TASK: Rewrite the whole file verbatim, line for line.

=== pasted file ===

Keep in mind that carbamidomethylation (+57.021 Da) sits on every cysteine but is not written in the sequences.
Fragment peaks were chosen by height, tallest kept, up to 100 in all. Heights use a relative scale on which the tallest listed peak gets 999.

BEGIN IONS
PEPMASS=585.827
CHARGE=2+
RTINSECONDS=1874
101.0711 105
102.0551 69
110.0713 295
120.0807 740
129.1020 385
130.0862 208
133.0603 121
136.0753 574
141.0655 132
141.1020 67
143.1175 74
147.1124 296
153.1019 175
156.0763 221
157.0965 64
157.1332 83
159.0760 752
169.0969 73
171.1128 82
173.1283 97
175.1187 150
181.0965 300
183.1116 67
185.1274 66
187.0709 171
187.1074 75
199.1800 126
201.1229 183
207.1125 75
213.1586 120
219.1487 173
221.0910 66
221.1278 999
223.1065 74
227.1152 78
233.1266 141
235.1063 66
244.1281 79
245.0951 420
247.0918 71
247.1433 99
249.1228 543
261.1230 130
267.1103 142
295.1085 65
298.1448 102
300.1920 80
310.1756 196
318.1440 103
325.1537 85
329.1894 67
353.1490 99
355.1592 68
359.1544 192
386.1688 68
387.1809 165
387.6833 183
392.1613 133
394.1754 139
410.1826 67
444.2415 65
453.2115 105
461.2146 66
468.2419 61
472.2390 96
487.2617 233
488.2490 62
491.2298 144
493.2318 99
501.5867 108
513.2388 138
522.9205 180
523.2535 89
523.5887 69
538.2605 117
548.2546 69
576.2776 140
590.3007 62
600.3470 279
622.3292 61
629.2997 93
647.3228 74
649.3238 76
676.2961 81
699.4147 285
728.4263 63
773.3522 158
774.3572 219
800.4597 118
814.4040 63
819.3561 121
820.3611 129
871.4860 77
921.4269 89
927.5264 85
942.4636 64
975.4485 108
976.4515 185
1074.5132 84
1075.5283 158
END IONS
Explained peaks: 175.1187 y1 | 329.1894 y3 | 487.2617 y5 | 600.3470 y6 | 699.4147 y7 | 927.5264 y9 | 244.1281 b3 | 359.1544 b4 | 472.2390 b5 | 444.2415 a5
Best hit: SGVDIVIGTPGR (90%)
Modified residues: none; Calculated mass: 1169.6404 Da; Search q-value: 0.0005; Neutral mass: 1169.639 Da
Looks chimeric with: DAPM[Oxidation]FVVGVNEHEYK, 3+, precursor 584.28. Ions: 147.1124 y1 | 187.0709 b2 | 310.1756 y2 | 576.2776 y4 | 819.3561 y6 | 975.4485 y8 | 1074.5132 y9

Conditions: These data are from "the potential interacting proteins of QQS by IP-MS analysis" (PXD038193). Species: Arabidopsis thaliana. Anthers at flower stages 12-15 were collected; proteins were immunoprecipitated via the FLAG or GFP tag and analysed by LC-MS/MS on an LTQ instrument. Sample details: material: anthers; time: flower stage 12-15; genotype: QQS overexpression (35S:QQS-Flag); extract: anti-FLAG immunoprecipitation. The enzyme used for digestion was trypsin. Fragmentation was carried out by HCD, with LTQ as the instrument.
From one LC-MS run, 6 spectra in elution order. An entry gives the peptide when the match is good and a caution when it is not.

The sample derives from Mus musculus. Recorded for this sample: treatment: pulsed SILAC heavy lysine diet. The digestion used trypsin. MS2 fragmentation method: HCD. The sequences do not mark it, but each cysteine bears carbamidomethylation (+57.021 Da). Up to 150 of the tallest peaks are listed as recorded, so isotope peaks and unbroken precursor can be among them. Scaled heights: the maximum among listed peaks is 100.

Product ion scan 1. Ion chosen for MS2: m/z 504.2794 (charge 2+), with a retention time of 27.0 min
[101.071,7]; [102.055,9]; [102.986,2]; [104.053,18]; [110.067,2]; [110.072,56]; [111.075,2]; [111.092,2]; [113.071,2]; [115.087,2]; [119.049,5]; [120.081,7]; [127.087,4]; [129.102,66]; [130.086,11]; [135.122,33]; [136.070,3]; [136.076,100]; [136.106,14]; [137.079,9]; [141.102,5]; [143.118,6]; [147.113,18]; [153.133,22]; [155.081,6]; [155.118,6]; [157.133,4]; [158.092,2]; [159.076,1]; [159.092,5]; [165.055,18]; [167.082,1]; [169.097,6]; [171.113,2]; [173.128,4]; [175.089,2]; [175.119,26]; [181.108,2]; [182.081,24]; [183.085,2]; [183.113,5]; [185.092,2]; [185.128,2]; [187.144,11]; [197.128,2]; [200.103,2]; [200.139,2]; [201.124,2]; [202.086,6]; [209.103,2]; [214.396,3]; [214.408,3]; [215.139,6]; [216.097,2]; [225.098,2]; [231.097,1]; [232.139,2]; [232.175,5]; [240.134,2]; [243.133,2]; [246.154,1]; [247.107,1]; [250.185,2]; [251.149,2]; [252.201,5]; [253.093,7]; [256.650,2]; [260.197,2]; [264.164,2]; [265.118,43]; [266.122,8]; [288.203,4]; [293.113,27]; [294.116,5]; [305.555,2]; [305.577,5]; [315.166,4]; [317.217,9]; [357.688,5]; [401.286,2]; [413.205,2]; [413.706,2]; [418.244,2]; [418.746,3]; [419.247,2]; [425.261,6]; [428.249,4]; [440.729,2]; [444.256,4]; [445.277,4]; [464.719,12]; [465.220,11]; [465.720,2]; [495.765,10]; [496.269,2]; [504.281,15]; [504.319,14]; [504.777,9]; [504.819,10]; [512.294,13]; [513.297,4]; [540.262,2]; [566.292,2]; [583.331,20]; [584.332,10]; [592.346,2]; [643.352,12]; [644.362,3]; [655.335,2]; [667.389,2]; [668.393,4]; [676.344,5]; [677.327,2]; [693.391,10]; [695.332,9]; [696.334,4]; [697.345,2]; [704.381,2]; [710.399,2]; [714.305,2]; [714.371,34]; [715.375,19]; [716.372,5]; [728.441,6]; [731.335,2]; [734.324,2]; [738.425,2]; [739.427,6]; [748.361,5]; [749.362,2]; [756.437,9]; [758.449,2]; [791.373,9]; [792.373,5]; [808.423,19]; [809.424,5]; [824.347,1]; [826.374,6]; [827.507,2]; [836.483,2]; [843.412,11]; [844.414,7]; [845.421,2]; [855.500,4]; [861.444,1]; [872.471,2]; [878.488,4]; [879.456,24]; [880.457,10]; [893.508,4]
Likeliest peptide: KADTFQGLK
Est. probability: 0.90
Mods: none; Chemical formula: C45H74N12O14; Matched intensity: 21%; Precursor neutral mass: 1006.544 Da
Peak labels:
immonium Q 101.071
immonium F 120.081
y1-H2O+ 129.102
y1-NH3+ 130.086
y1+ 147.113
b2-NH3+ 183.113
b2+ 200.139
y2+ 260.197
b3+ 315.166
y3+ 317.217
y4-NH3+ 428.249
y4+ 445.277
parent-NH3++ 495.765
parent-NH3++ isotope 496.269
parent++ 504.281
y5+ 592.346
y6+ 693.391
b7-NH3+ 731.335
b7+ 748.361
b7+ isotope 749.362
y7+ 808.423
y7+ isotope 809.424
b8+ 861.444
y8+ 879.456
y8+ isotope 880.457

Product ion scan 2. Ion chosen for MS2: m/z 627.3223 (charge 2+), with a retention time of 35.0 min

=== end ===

Keep in mind that carbamidomethylation (+57.021 Da) sits on every cysteine but is not written in the sequences.
Fragment peaks were chosen by height, tallest kept, up to 100 in all. Heights use a relative scale on which the tallest listed peak gets 999.

BEGIN IONS
PEPMASS=585.827
CHARGE=2+
RTINSECONDS=1874
101.0711 105
102.0551 69
110.0713 295
120.0807 740
129.1020 385
130.0862 208
133.0603 121
136.0753 574
141.0655 132
141.1020 67
143.1175 74
147.1124 296
153.1019 175
156.0763 221
157.0965 64
157.1332 83
159.0760 752
169.0969 73
171.1128 82
173.1283 97
175.1187 150
181.0965 300
183.1116 67
185.1274 66
187.0709 171
187.1074 75
199.1800 126
201.1229 183
207.1125 75
213.1586 120
219.1487 173
221.0910 66
221.1278 999
223.1065 74
227.1152 78
233.1266 141
235.1063 66
244.1281 79
245.0951 420
247.0918 71
247.1433 99
249.1228 543
261.1230 130
267.1103 142
295.1085 65
298.1448 102
300.1920 80
310.1756 196
318.1440 103
325.1537 85
329.1894 67
353.1490 99
355.1592 68
359.1544 192
386.1688 68
387.1809 165
387.6833 183
392.1613 133
394.1754 139
410.1826 67
444.2415 65
453.2115 105
461.2146 66
468.2419 61
472.2390 96
487.2617 233
488.2490 62
491.2298 144
493.2318 99
501.5867 108
513.2388 138
522.9205 180
523.2535 89
523.5887 69
538.2605 117
548.2546 69
576.2776 140
590.3007 62
600.3470 279
622.3292 61
629.2997 93
647.3228 74
649.3238 76
676.2961 81
699.4147 285
728.4263 63
773.3522 158
774.3572 219
800.4597 118
814.4040 63
819.3561 121
820.3611 129
871.4860 77
921.4269 89
927.5264 85
942.4636 64
975.4485 108
976.4515 185
1074.5132 84
1075.5283 158
END IONS
Explained peaks: 175.1187 y1 | 329.1894 y3 | 487.2617 y5 | 600.3470 y6 | 699.4147 y7 | 927.5264 y9 | 244.1281 b3 | 359.1544 b4 | 472.2390 b5 | 444.2415 a5
Best hit: SGVDIVIGTPGR (90%)
Modified residues: none; Calculated mass: 1169.6404 Da; Search q-value: 0.0005; Neutral mass: 1169.639 Da
Looks chimeric with: DAPM[Oxidation]FVVGVNEHEYK, 3+, precursor 584.28. Ions: 147.1124 y1 | 187.0709 b2 | 310.1756 y2 | 576.2776 y4 | 819.3561 y6 | 975.4485 y8 | 1074.5132 y9

Conditions: These data are from "the potential interacting proteins of QQS by IP-MS analysis" (PXD038193). Species: Arabidopsis thaliana. Anthers at flower stages 12-15 were collected; proteins were immunoprecipitated via the FLAG or GFP tag and analysed by LC-MS/MS on an LTQ instrument. Sample details: material: anthers; time: flower stage 12-15; genotype: QQS overexpression (35S:QQS-Flag); extract: anti-FLAG immunoprecipitation. The enzyme used for digestion was trypsin. Fragmentation was carried out by HCD, with LTQ as the instrument.
From one LC-MS run, 6 spectra in elution order. An entry gives the peptide when the match is good and a caution when it is not.

The sample derives from Mus musculus. Recorded for this sample: treatment: pulsed SILAC heavy lysine diet. The digestion used trypsin. MS2 fragmentation method: HCD. The sequences do not mark it, but each cysteine bears carbamidomethylation (+57.021 Da). Up to 150 of the tallest peaks are listed as recorded, so isotope peaks and unbroken precursor can be among them. Scaled heights: the maximum among listed peaks is 100.

Product ion scan 1. Ion chosen for MS2: m/z 504.2794 (charge 2+), with a retention time of 27.0 min
[101.071,7]; [102.055,9]; [102.986,2]; [104.053,18]; [110.067,2]; [110.072,56]; [111.075,2]; [111.092,2]; [113.071,2]; [115.087,2]; [119.049,5]; [120.081,7]; [127.087,4]; [129.102,66]; [130.086,11]; [135.122,33]; [136.070,3]; [136.076,100]; [136.106,14]; [137.079,9]; [141.102,5]; [143.118,6]; [147.113,18]; [153.133,22]; [155.081,6]; [155.118,6]; [157.133,4]; [158.092,2]; [159.076,1]; [159.092,5]; [165.055,18]; [167.082,1]; [169.097,6]; [171.113,2]; [173.128,4]; [175.089,2]; [175.119,26]; [181.108,2]; [182.081,24]; [183.085,2]; [183.113,5]; [185.092,2]; [185.128,2]; [187.144,11]; [197.128,2]; [200.103,2]; [200.139,2]; [201.124,2]; [202.086,6]; [209.103,2]; [214.396,3]; [214.408,3]; [215.139,6]; [216.097,2]; [225.098,2]; [231.097,1]; [232.139,2]; [232.175,5]; [240.134,2]; [243.133,2]; [246.154,1]; [247.107,1]; [250.185,2]; [251.149,2]; [252.201,5]; [253.093,7]; [256.650,2]; [260.197,2]; [264.164,2]; [265.118,43]; [266.122,8]; [288.203,4]; [293.113,27]; [294.116,5]; [305.555,2]; [305.577,5]; [315.166,4]; [317.217,9]; [357.688,5]; [401.286,2]; [413.205,2]; [413.706,2]; [418.244,2]; [418.746,3]; [419.247,2]; [425.261,6]; [428.249,4]; [440.729,2]; [444.256,4]; [445.277,4]; [464.719,12]; [465.220,11]; [465.720,2]; [495.765,10]; [496.269,2]; [504.281,15]; [504.319,14]; [504.777,9]; [504.819,10]; [512.294,13]; [513.297,4]; [540.262,2]; [566.292,2]; [583.331,20]; [584.332,10]; [592.346,2]; [643.352,12]; [644.362,3]; [655.335,2]; [667.389,2]; [668.393,4]; [676.344,5]; [677.327,2]; [693.391,10]; [695.332,9]; [696.334,4]; [697.345,2]; [704.381,2]; [710.399,2]; [714.305,2]; [714.371,34]; [715.375,19]; [716.372,5]; [728.441,6]; [731.335,2]; [734.324,2]; [738.425,2]; [739.427,6]; [748.361,5]; [749.362,2]; [756.437,9]; [758.449,2]; [791.373,9]; [792.373,5]; [808.423,19]; [809.424,5]; [824.347,1]; [826.374,6]; [827.507,2]; [836.483,2]; [843.412,11]; [844.414,7]; [845.421,2]; [855.500,4]; [861.444,1]; [872.471,2]; [878.488,4]; [879.456,24]; [880.457,10]; [893.508,4]
Likeliest peptide: KADTFQGLK
Est. probability: 0.90
Mods: none; Chemical formula: C45H74N12O14; Matched intensity: 21%; Precursor neutral mass: 1006.544 Da
Peak labels:
immonium Q 101.071
immonium F 120.081
y1-H2O+ 129.102
y1-NH3+ 130.086
y1+ 147.113
b2-NH3+ 183.113
b2+ 200.139
y2+ 260.197
b3+ 315.166
y3+ 317.217
y4-NH3+ 428.249
y4+ 445.277
parent-NH3++ 495.765
parent-NH3++ isotope 496.269
parent++ 504.281
y5+ 592.346
y6+ 693.391
b7-NH3+ 731.335
b7+ 748.361
b7+ isotope 749.362
y7+ 808.423
y7+ isotope 809.424
b8+ 861.444
y8+ 879.456
y8+ isotope 880.457

Product ion scan 2. Ion chosen for MS2: m/z 627.3223 (charge 2+), with a retention time of 35.0 min